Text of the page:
Diplo owns a gun. He says so while peppering a clerk with questions about a very Rambo-esque semi-automatic at a gun store in Philadelphia. His gun, used for hunting with his family, is in Florida, not here at either his apartment or the enormous old mausoleum he uses as the headquarters for his record label, Mad Decent. Despite the two touchpads, Diplo is rarely in Philadelphia and is in the process of moving out of the very cheap apartment, which is currently crammed with records, sneakers, old magazines and years’ worth of other crap. Being there is more like a weird sideshow for him than a trip home. Some guy with a ponytail wanders shirtless out of the back room. He doesn’t introduce himself and Diplo says he doesn’t live there.
We’re in Philadelphia for a sort of one-day Mad Decent family reunion. Switch is here on his way to New York to finesse Amanda Blank’s album and work with Santigold and the Beastie Boys. Maluca is up from New York City to work on new songs, DJ Sega is home in the middle of his tour with Buraka Som Sistema and the three brothers who make up Popo—Zeb, Hassan and Shoaib Malik—usually just crash somewhere within the limits of the City of Brotherly Love. Diplo’s on a bit of a whirlwind leading up to the release of the debut album by Major Lazer, his dancehall project with Switch. It’s been brewing for several years, stoked by a trip the two of them took to Jamaica, initially to make connections and write songs, that ended up being just one long party. After some bicoastal reconvening, they recorded with Busy Signal, Kingston’s current fast rap champion; Nina Sky, Queens’ summertime bubblegummers; Ricky Blaze, Brooklyn hyperspeed auto-tune wizard; TOK, longtime Caribbean smooth-chatters; Prince Zimboo, the Jamaican dancehall comedian and about a dozen other vocalists. The record is Jamaican at its heart—a number of tracks strongly root in the breezy sway of traditional one drop reggae, while some echo Jamaica’s current obsession with dramatically futuristic riddims. Others share more in spirit than actual sound, like “Keep It Goin’ Louder,” whose pop was tailor-made for the Puerto Rican Day parade, or “Pon De Floor,” a minimalist composition of space squeal and snare paired with Vybz Kartel’s hard crackle. The album’s diversity is its strength—fitting for the attention-deficient Diplo and Switch. Once jokingly referred to as an excuse to vacation in Jamaica, Major Lazer (visually represented by an anthropomorphized, military zombie mascot) has stretched into a nebulous outlet for their varied pop desires and unusually successful experiments.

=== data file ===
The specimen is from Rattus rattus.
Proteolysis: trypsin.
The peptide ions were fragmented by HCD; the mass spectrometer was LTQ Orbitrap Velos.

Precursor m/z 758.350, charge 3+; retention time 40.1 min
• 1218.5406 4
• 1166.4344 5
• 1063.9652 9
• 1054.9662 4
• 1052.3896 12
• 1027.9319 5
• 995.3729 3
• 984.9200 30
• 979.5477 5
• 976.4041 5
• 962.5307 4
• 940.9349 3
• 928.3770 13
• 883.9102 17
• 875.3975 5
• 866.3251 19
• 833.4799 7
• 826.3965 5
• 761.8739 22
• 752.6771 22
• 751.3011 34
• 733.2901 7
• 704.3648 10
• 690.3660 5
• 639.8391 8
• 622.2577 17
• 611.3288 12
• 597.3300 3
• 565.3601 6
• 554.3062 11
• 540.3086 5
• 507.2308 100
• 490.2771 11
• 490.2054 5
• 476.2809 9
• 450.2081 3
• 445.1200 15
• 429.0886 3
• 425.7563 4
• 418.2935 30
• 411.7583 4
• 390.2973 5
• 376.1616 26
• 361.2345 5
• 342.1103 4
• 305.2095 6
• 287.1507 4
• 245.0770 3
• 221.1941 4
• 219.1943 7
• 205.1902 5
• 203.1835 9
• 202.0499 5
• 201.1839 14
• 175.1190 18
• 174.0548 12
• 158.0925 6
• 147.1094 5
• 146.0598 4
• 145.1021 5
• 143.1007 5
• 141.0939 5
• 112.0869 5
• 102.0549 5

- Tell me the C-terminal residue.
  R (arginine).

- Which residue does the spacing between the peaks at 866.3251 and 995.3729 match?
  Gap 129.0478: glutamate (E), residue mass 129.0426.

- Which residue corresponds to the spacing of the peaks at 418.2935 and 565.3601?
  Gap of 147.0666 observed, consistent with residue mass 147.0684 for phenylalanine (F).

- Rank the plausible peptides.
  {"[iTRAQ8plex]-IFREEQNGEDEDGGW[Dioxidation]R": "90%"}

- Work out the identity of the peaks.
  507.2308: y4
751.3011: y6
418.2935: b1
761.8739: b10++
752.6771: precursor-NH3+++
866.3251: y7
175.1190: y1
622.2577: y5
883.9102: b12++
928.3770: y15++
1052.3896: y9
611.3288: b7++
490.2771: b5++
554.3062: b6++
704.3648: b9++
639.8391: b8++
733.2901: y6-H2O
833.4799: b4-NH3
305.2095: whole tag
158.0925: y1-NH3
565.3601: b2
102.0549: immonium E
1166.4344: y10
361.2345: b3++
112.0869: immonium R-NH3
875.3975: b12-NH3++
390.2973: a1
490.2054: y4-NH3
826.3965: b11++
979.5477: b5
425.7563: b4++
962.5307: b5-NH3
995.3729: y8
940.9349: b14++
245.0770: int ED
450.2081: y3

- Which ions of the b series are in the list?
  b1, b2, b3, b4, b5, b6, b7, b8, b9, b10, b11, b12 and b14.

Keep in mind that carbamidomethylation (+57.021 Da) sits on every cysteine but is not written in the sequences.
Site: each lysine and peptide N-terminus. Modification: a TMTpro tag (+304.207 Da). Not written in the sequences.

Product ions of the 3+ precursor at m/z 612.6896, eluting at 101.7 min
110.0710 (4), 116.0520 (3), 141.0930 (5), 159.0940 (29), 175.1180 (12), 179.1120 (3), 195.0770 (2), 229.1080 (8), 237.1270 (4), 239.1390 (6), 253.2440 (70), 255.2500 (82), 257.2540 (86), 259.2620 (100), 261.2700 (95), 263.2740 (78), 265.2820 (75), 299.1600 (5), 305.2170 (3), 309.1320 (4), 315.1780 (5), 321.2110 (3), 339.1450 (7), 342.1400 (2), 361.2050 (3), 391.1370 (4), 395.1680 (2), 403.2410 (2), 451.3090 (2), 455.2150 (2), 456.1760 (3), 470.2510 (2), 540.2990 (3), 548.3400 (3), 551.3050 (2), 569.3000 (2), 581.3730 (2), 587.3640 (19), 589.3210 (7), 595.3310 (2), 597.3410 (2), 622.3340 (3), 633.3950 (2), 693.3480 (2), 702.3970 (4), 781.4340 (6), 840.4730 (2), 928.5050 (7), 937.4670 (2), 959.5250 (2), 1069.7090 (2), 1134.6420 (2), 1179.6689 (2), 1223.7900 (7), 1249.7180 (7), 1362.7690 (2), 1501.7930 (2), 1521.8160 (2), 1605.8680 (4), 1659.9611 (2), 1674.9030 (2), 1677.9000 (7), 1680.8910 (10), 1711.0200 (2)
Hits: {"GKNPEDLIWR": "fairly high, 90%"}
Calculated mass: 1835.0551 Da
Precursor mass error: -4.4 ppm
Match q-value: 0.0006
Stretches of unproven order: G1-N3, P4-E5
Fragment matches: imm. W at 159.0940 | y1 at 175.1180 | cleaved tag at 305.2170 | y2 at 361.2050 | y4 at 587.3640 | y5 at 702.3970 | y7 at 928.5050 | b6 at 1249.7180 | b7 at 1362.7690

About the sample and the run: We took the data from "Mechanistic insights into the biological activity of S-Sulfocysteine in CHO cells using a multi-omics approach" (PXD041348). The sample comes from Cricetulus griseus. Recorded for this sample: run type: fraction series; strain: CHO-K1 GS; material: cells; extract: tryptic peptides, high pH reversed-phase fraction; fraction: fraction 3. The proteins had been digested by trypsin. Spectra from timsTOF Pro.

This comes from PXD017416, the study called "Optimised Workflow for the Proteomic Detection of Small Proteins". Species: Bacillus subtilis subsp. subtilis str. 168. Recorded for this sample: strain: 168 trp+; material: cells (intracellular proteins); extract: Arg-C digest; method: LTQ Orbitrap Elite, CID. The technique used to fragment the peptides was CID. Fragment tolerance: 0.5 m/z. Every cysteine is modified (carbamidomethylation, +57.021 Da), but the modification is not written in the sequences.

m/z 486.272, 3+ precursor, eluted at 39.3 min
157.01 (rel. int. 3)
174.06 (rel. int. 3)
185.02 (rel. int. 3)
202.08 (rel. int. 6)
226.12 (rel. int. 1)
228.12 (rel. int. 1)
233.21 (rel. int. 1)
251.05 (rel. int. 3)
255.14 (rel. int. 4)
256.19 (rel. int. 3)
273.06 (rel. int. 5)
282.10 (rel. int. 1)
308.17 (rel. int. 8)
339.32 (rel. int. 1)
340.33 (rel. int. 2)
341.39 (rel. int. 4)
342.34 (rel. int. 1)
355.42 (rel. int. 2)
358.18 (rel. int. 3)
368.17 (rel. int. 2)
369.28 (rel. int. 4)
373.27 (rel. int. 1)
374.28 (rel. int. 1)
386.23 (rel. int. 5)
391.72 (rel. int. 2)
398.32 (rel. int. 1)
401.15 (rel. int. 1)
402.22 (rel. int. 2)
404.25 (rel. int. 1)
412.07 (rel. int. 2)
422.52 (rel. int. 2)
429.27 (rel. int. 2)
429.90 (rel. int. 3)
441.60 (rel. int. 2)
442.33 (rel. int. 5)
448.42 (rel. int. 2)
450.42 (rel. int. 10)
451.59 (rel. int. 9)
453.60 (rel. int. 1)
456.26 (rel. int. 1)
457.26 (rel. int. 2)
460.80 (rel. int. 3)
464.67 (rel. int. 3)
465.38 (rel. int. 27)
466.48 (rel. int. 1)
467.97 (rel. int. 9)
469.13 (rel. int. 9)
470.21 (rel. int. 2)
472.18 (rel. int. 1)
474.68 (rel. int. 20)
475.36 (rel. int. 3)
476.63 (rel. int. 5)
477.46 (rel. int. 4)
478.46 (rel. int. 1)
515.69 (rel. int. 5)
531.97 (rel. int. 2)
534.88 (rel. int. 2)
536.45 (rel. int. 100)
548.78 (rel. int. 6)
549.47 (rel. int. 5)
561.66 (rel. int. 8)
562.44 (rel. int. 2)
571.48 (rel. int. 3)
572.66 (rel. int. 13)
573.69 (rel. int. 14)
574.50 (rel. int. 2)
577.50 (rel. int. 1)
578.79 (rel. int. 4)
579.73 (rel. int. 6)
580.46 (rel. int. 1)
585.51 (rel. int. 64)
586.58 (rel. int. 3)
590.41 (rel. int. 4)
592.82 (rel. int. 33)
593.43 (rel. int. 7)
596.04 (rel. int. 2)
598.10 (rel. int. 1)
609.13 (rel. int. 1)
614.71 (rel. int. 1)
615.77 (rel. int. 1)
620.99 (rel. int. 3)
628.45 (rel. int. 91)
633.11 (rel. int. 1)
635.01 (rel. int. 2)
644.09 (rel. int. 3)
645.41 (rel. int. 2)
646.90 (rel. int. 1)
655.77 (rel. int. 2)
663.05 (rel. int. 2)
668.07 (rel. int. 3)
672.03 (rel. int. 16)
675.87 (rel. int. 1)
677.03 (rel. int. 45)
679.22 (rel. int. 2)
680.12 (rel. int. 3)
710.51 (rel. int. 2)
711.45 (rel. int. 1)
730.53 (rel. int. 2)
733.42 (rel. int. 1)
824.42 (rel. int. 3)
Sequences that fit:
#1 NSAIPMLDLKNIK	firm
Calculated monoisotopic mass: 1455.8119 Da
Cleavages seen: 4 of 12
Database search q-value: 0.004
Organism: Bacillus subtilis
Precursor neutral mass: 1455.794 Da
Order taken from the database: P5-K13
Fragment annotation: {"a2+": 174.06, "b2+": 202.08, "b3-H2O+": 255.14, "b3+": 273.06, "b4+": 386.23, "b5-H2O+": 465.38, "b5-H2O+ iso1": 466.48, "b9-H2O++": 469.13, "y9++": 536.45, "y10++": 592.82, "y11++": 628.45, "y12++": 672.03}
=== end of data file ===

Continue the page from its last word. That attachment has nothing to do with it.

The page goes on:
Or maybe that’s Mad Decent itself. The label, which Switch recently officially joined as a sort of creative guru, has grown from Diplo’s small vanity imprint to Philadelphia institution. Mad Decent’s new vanguard of Sega, Maluca and Popo are a motley crew who, on the surface, make no sense together, but with a deeper scraping are wonky kinfolk. Diplo used to date Maluca, whom he met during karaoke night at 205 Club in New York, where she was then working as a bartender. She didn’t play him her music until after they’d broken up. DJ Sega came to Mad Decent through longtime Philly staple Dirty South Joe. When Joe worked at the now closed Armand’s Records, Sega gave him a demo and Joe passed it along. Popo met Diplo when they were in Georgia playing a show with Black Lips. They’d never met in Philly, but Diplo used to see them around the city, thinking the lanky and then-bearded Zeb looked like a Pakistani Ben Franklin. So what do an always blunted Baltimore club DJ, a fast-talking and feisty, percussion-loving Dominican singer, a trio of sloppy rock brothers, a soft spoken British-transplant genius with a warped sense of soul and a white guy who used to DJ rap records for money all have in common? Maybe nothing, but when they get together all the gaps are sealed. So, in honor of their reunion, we got some white wine, locked ourselves in the mausoleum’s office and discussed what makes Mad Decent such a perfect family.
How important is the family vibe to making music together?
ZEB: With your family, you’re just really comfortable, but also if you’re fucking up, your family will tell you straight up.